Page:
Private Prison Co. Again Accused of Human Rights Abuses

A publicly traded company that runs private prison facilities across the country is again facing accusations of human rights abuses against inmates in its facilities.

Immigrants at a Washington State detention center run by the GEO Group, Inc. are being held in conditions that violate both international and U.S. law, says a new report released by the Seattle University School of Law and the human rights group OneAmerica.

The report concludes that immigrants at the Northwest Detention Facility, including refugees and asylum seekers, are being held in "an atmosphere of intimidation" which includes verbal abuse, sexual harassment, strip searches, and poor to non-existent mental and physical health care.

While the Northwest Detention Facility in Tacoma, Washington is overseen by Immigration and Customs Enforcement (ICE) it is run the GEO Group.

This is not the first time GEO has been accused of violating the rights of inmates in its care.

In 2000, when the company was known as Wackenhut Corrections Corporation, the U.S. Department of Justice sued them over "excessive abuse and neglect" of inmates at the Jena Juvenile Justice Center in Jena, Louisiana. The suit was settled without a trial, said U.S. Attorney David R. Dugas, and later that year the state terminated the company's contract to run the facility.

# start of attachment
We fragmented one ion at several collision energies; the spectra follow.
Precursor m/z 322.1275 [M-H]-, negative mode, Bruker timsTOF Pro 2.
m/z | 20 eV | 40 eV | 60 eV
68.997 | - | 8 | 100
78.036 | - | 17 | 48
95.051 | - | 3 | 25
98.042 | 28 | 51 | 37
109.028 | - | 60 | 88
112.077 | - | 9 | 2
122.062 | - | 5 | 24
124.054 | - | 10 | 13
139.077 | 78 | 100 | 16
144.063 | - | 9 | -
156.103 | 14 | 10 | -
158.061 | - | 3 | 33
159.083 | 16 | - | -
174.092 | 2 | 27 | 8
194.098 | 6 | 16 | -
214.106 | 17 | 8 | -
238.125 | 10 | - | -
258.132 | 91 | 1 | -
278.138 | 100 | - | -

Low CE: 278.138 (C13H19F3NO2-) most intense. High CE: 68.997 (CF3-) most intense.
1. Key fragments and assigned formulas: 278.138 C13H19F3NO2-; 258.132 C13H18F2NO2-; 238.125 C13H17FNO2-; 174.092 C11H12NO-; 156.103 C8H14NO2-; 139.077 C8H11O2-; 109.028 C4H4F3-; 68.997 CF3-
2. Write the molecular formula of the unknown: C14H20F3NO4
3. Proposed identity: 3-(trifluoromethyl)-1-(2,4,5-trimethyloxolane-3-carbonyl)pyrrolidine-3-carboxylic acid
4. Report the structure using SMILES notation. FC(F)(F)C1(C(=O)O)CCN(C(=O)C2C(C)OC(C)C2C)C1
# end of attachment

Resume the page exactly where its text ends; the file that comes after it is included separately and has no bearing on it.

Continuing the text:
Two years later, three former employees were found guilty of civil rights conspiracy and obstruction including lying to investigators, in the aftermath of the beating of an inmate in a New Mexico facility.

And last October, the Texas Youth Commission removed inmates from one of the company's juvenile facilities after an official visited and determined the conditions were "unsafe."

Despite this, California Governor Arnold Schwarzenegger recently granted GEO a five-year, multi-million contract extension with the state.

Schwarzenegger's office referred ABC News to the California Department of Corrections, which oversees the contract, for comment. The department said that GEO, which currently operates four facilities in the state, has scored well on state audits thus far.

According to ICE, GEO owns and operates immigration detention centers in Denver, Miami and Jena, Louisiana, in addition to the Tacoma facility.

A spokesman for the GEO Group declined to speak about the report, stating, "As a matter of policy our company does not comment on third party allegations."

In preparing the report, SU law students interviewed 41 current detainees, including 16 refugees. They also interviewed immigration attorneys whose clients have been housed in the facility, and were given two official tours.

The report states that many detainees are not given adequate amounts of food, are pressured to sign papers they do not understand, and are prevented from openly discussing their cases with attorneys.

ICE disputes the allegations in the report, saying it contains "numerous inaccuracies and vague references." The agency sent ABC News a detailed statement refuting specific allegations, including overcrowding, excessive strip searches and lack of due process. (click here to read full response from ICE)

"ICE was never given the opportunity to respond to the accusations before the report was released," wrote ICE Public Affairs Officer Tim Counts.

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